The By now my tenure in this District was nearing a year and by 25th September 1987 marching orders was received again for the 11th time in a twelve and a half years of service, to join Power Department as a Deputy Secretary. Of all the Departments, I was being slated to join the author of the ‘red ink letter’ complainant, Mr. Z. Lohe. It was a mundane uneventful tenure as a file pusher under Mr. R. Ezung, the Secretary of the Department. The only unpleasant incident that I vaguely recall was the one with Mr. Nikhuosto. He had come to the branch and for whatever his problem was, slapped the Superintendent of the branch. On receipt of the complaint I confronted him and asked him to render his apologise to the Superintendent. I was not prepared to have my subordinates manhandled this a way under my watch. He walked out of the office without doing so. I threatened to call the Police but it infuriated him more. While I was trying to call up the Police, Mr. Nikhuotso stood on the road in front of the office and dared me to personally come out and face him, accusing me of having caused his loss in the election which he lost by a very thin margin against Mr. Shurhozulie. He was a very frustrated man seemingly itching for a fight and making everyone responsible for his electoral loss. Having being sufficiently provoked I was on my way out to confront him after completing the call to the Police, which had taken sometime. It was then that Mr. Renchamo, my Secretary, came running into the branch and caught hold of me, saying it would be unbecoming for an officer to be having a physical discussion with the public in the open street, no matter what the aggravation. While this drama was going on, Mr. Nikhuotso was led away by some of his people and thus averted an unpleasant confrontation. The Police came much after everything had calmed down. I however insisted that Nikhuotso be arrested and not be released until he apologised. He finally did. The short circuit was repaired. My tenure in this Department lasted till June 1988. Then came a strange unusual meeting. I was called up by the Chief Secretary, Mr. Obed with Mr. TCK Lotha, Home Commissioner, Mr. Jakhalu, Commissioner and Mr. Shamnugam, P.S to CM in sitting. I was being sent on promotion as Deputy Resident Commissioner, Nagaland House, New Delhi. It was a time when Delhi Naga Student’s Union was agitating against the incumbent Deputy Resident Commissioner. This was an assignment that most of the Naga Officers would have looked at as a punishment posting at that time and my feelings was no different…that too under an unpleasant atmosphere of an ongoing Student’s agitation. It did occur to me that every promotion given to me thus far was tagged with what was considered a difficult station, never allowed a wholesome feeling of elation. They wanted some order be established in the management of the State House in Delhi. Having no real choice in the proceeding, I only got their guarantee that they would back me up when the rules of engagement was uniformly applied without exception…and accepted the assignment.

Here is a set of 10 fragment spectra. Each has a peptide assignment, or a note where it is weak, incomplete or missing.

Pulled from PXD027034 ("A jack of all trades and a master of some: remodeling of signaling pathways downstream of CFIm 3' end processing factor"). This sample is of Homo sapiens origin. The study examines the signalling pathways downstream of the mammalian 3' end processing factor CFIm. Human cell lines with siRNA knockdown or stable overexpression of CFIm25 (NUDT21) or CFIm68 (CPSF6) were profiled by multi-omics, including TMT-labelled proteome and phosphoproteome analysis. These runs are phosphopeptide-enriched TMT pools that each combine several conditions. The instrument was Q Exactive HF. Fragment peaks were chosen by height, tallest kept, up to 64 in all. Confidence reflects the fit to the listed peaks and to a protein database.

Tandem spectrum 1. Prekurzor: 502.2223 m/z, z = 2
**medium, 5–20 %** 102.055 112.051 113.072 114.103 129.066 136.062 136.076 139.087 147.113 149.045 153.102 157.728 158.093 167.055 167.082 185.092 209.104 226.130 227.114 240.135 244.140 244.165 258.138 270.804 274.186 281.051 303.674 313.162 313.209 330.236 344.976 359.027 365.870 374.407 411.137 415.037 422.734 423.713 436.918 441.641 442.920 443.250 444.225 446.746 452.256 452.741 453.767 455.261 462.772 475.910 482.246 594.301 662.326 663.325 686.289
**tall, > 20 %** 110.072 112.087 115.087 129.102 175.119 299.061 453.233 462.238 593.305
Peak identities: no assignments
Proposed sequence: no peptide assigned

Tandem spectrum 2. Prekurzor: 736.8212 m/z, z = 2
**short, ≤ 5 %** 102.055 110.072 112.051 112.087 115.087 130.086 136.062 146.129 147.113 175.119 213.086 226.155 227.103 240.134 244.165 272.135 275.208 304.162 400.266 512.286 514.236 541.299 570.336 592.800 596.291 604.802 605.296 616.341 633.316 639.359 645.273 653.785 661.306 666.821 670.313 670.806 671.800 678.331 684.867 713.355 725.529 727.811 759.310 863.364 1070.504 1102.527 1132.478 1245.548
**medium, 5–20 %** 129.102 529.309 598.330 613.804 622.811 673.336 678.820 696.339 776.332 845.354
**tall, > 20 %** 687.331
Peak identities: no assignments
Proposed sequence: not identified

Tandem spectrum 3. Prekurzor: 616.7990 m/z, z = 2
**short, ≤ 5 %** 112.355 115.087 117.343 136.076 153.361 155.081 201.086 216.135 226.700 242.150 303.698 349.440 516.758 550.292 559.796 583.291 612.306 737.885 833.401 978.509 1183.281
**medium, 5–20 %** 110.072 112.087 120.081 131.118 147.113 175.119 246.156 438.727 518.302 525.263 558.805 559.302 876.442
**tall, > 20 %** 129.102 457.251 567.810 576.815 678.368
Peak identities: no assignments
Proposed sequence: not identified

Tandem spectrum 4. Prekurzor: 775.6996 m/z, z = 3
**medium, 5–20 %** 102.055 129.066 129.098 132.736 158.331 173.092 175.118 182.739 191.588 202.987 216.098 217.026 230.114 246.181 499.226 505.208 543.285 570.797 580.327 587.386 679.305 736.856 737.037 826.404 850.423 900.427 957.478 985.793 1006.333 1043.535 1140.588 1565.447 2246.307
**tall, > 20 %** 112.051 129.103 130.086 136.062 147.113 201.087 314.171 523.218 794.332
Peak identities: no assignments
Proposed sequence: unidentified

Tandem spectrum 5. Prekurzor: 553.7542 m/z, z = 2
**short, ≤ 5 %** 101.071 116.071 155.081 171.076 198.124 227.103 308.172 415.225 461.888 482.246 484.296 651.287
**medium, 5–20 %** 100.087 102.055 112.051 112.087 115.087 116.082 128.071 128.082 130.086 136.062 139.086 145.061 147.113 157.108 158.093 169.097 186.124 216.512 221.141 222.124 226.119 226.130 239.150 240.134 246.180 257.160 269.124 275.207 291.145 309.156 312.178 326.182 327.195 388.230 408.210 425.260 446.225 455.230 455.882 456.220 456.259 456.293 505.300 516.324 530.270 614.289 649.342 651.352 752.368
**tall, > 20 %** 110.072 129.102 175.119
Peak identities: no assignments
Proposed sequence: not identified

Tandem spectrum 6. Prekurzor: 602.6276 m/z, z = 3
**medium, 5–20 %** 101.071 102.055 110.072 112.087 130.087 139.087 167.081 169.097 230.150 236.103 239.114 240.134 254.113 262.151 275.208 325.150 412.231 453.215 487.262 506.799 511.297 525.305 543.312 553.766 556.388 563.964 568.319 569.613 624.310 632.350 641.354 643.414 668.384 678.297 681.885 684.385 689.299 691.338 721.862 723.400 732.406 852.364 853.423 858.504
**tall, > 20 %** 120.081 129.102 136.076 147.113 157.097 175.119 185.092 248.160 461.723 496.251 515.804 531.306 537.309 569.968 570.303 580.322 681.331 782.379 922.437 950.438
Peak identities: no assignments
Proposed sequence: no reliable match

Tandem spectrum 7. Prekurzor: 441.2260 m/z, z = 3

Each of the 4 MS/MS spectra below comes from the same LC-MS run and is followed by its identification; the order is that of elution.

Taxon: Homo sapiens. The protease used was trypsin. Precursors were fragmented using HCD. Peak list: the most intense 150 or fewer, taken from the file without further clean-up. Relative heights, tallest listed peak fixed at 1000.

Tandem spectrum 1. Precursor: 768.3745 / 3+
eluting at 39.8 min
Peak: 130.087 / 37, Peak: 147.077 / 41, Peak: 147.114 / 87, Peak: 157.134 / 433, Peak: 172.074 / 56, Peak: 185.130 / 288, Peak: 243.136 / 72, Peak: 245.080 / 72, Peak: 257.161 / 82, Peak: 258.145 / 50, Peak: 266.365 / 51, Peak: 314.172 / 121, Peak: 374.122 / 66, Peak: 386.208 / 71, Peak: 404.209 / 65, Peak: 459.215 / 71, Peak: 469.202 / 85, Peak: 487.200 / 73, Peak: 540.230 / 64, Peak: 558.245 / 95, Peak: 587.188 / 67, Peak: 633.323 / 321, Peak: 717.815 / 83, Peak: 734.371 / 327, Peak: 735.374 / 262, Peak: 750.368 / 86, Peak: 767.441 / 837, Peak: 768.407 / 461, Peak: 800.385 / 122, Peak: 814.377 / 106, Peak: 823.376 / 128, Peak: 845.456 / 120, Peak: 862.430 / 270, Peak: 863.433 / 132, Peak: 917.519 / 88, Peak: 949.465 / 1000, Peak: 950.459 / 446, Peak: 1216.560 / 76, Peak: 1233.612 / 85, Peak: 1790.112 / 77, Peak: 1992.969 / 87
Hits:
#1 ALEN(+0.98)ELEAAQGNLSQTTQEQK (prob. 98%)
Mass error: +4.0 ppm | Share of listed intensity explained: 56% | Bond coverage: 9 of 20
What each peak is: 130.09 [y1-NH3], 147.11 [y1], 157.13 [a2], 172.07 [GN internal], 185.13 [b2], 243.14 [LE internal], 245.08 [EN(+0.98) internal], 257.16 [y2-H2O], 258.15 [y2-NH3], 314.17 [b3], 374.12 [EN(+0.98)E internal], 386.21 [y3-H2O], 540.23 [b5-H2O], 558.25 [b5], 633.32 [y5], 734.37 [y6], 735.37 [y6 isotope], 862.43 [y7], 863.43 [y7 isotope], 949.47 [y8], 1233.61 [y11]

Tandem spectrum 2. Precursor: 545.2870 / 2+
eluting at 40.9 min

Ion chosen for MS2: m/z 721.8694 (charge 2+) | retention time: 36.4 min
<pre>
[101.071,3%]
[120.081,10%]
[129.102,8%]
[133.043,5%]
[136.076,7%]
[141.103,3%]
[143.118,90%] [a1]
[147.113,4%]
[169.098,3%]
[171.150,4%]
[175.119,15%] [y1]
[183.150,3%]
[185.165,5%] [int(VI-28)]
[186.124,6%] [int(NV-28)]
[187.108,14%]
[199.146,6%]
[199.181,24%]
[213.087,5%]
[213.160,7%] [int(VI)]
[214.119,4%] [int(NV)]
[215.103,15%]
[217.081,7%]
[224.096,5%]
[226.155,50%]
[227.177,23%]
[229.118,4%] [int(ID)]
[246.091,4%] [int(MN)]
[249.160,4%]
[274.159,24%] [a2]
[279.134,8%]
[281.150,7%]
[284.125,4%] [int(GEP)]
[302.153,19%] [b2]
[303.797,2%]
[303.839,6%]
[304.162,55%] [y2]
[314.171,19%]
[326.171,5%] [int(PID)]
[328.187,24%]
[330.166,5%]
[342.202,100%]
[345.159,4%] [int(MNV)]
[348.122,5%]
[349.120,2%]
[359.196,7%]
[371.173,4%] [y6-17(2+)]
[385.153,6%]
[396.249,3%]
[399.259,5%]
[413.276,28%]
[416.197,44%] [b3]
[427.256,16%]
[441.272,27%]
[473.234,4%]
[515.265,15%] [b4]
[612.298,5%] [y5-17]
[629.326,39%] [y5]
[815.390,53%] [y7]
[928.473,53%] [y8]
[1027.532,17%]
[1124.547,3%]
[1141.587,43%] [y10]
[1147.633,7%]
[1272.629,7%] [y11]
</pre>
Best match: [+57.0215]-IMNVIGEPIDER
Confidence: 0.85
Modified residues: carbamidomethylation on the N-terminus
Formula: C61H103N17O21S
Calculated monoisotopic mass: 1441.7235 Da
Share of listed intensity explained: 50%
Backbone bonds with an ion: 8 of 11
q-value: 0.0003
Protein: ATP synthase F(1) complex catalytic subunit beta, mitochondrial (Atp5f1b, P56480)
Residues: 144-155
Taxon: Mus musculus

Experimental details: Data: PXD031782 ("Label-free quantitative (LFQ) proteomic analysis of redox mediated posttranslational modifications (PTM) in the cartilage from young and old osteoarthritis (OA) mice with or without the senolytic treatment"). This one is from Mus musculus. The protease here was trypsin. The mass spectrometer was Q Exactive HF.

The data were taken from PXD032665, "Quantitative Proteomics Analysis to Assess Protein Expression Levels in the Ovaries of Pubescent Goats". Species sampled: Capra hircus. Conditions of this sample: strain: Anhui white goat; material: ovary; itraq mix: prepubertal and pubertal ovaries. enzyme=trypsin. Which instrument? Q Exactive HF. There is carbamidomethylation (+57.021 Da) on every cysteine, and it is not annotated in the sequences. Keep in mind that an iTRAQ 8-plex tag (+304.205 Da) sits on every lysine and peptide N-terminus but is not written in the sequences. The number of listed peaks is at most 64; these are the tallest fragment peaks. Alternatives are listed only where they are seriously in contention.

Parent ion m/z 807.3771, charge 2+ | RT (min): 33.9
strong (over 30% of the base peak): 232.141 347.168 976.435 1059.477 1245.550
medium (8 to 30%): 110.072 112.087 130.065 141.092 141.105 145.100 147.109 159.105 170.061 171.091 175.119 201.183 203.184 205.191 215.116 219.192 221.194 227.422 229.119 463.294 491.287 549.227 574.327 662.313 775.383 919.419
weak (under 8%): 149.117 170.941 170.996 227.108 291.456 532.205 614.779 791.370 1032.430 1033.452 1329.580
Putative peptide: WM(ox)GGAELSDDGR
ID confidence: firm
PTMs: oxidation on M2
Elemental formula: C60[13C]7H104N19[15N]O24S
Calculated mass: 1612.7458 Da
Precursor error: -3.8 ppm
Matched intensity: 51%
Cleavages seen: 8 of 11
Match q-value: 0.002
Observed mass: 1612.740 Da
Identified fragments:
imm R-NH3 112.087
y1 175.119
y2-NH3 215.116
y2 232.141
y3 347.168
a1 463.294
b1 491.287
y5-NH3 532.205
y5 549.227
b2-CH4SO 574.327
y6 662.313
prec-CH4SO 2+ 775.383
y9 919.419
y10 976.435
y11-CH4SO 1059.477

This was my 12th transfer having completed 14 years of active service. By July 7th 1988 I was hooked to Nagaland House assignment at New Delhi. What hit me straight was the free for all atmosphere reigning in this establishment. I will let you know how I cleaned the bed sheets, allotted rooms to the VIPs and detailed duty vehicles in Nagaland House. Not a very exciting prospect of a good story, you would say I’m sure but see you next week.
The writer is a retired IAS Officer Forest Colony, Kohima